But there are other cases when an application needs to set its own headers. Raw sockets are used in security related applications like nmap , packets sniffer etc. In this article we are going to program raw sockets on linux using native sockets. Windows for example does not support raw socket programming directly. To program raw sockets on windows a packet crafting library like winpcap has to be used.
In this article we are going to do some raw socket programming by constructing a raw TCP packet and sending it over the network. Before programming raw sockets, it is recommended that you learn about the basics of socket programming in c.

Raw TCP packets

A TCP packet is constructed like this
Packet = IP Header + TCP Header + Data
The plus means to attach the binary data side by side. So when making a raw tcp packet we need to know how to construct the headers properly. The structures of all headers are established standards which are described in RFCs.

Ip header

The structure of IP Header as given by RFC 791
0                   1                   2                   3
0 1 2 3 4 5 6 7 8 9 0 1 2 3 4 5 6 7 8 9 0 1 2 3 4 5 6 7 8 9 0 1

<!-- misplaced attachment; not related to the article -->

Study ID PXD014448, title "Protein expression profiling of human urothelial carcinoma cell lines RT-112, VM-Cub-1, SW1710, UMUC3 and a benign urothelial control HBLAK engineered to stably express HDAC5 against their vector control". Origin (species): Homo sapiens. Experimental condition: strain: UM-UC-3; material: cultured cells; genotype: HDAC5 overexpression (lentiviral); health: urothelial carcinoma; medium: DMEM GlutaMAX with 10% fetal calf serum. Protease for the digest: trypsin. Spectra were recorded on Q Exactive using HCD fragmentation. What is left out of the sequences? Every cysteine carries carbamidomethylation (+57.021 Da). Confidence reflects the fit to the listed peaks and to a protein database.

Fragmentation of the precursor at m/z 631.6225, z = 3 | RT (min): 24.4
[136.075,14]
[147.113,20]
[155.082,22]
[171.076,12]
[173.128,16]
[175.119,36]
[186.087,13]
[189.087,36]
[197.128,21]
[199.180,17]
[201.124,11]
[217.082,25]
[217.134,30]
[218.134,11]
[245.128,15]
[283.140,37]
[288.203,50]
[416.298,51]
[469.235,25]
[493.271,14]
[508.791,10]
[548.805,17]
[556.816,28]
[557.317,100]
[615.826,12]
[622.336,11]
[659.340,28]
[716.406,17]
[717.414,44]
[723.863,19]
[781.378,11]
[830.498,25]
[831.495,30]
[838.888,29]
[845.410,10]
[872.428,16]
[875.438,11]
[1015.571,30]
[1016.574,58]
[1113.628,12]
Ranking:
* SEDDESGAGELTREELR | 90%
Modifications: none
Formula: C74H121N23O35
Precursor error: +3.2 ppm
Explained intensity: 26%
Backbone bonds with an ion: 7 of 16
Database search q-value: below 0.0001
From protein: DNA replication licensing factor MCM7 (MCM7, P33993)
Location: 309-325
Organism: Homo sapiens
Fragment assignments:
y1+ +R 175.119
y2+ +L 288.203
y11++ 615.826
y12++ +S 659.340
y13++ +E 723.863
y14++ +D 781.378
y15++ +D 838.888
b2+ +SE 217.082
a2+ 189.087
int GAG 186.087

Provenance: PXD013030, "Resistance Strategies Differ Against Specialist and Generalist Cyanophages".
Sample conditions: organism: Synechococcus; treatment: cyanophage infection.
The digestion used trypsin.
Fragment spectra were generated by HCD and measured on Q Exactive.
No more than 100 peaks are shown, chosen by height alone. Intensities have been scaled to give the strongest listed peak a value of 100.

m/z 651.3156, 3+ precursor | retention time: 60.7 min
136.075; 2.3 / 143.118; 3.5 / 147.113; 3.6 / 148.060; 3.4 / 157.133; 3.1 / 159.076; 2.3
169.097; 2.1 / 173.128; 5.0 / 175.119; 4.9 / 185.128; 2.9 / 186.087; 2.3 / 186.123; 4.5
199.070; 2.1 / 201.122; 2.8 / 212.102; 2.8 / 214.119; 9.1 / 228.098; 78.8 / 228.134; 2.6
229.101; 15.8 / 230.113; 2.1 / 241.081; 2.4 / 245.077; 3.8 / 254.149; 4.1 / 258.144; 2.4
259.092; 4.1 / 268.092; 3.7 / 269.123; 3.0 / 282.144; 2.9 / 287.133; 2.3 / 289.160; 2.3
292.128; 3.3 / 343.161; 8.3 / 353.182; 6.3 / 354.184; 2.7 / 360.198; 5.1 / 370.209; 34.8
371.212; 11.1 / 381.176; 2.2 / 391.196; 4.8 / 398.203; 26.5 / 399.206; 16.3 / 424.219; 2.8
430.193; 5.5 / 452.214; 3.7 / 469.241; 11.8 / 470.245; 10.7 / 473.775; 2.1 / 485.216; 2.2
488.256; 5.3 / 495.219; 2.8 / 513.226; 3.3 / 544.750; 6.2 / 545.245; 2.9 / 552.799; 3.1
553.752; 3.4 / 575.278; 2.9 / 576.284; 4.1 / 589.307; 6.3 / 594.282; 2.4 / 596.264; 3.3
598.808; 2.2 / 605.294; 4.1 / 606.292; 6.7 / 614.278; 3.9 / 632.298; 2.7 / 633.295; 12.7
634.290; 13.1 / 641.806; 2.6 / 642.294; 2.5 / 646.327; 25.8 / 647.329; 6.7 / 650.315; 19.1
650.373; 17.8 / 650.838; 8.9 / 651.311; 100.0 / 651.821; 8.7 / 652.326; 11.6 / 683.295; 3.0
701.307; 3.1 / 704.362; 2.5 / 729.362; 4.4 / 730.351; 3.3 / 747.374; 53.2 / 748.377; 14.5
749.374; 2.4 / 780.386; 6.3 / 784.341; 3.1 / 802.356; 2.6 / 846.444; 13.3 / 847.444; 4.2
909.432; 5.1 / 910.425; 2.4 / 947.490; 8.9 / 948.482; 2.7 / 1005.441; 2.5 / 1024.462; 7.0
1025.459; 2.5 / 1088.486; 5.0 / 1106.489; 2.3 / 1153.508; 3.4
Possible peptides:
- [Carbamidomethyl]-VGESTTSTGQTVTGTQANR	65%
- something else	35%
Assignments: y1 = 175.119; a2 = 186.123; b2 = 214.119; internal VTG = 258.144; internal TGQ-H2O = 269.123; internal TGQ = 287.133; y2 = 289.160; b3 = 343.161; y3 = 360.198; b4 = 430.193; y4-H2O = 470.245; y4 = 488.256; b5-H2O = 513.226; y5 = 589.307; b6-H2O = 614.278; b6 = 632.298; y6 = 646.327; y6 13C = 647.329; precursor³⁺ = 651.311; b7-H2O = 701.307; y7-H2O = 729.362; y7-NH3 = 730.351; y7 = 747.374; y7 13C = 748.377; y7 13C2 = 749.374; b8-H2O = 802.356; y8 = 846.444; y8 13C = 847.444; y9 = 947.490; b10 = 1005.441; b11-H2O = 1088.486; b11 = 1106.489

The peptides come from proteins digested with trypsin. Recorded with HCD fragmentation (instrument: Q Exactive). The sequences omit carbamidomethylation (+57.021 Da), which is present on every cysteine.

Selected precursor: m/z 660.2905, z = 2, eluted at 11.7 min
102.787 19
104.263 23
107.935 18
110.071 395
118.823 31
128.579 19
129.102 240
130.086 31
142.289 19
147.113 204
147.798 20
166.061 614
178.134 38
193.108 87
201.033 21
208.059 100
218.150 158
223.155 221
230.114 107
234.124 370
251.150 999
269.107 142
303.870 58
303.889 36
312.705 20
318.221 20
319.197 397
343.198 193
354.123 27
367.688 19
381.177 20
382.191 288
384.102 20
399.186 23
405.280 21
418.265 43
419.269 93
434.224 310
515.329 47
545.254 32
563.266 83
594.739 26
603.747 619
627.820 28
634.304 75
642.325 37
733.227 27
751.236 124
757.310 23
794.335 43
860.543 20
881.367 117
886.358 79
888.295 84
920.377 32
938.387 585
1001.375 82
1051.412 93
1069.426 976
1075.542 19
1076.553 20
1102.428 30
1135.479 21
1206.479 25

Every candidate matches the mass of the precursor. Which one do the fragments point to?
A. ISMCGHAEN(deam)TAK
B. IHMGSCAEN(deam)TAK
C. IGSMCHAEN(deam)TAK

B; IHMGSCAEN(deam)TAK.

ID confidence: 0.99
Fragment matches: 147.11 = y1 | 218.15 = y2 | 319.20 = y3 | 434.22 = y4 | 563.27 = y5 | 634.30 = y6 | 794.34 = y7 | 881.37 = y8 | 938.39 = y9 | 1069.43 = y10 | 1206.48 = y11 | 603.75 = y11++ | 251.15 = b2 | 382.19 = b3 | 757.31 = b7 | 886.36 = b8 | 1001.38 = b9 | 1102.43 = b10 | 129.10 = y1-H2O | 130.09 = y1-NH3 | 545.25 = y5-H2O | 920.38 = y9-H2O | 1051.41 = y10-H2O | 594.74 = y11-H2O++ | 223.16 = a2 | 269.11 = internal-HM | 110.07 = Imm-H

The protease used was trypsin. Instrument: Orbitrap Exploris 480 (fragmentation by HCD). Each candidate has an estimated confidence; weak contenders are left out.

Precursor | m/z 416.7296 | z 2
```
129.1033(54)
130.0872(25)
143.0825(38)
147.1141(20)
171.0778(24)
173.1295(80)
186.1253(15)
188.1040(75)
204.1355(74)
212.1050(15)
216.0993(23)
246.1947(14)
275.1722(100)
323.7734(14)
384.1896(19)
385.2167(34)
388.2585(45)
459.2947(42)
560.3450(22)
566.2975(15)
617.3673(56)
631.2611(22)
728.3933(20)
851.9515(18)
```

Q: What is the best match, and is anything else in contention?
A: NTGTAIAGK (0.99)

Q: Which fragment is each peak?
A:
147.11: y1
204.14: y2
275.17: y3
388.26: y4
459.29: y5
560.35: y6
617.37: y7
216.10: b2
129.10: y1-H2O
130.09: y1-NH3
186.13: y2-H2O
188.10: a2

|Version|  IHL  |Type of Service|          Total Length         |
|         Identification        |Flags|      Fragment Offset    |
|  Time to Live |    Protocol   |         Header Checksum       |
|                       Source Address                          |
|                    Destination Address                        |
|                    Options                    |    Padding    |
The "Source Address" field stores the ip address of the system sending the packet and the "Destination Address" contains the ip address of the destination system. Ip addresses are stored in long number format. The "Protocol" field stores a number that indicates the protocol, which is TCP in this case.

Structure of tcp header

The structure of a TCP header as given by RFC 793
0                   1                   2                   3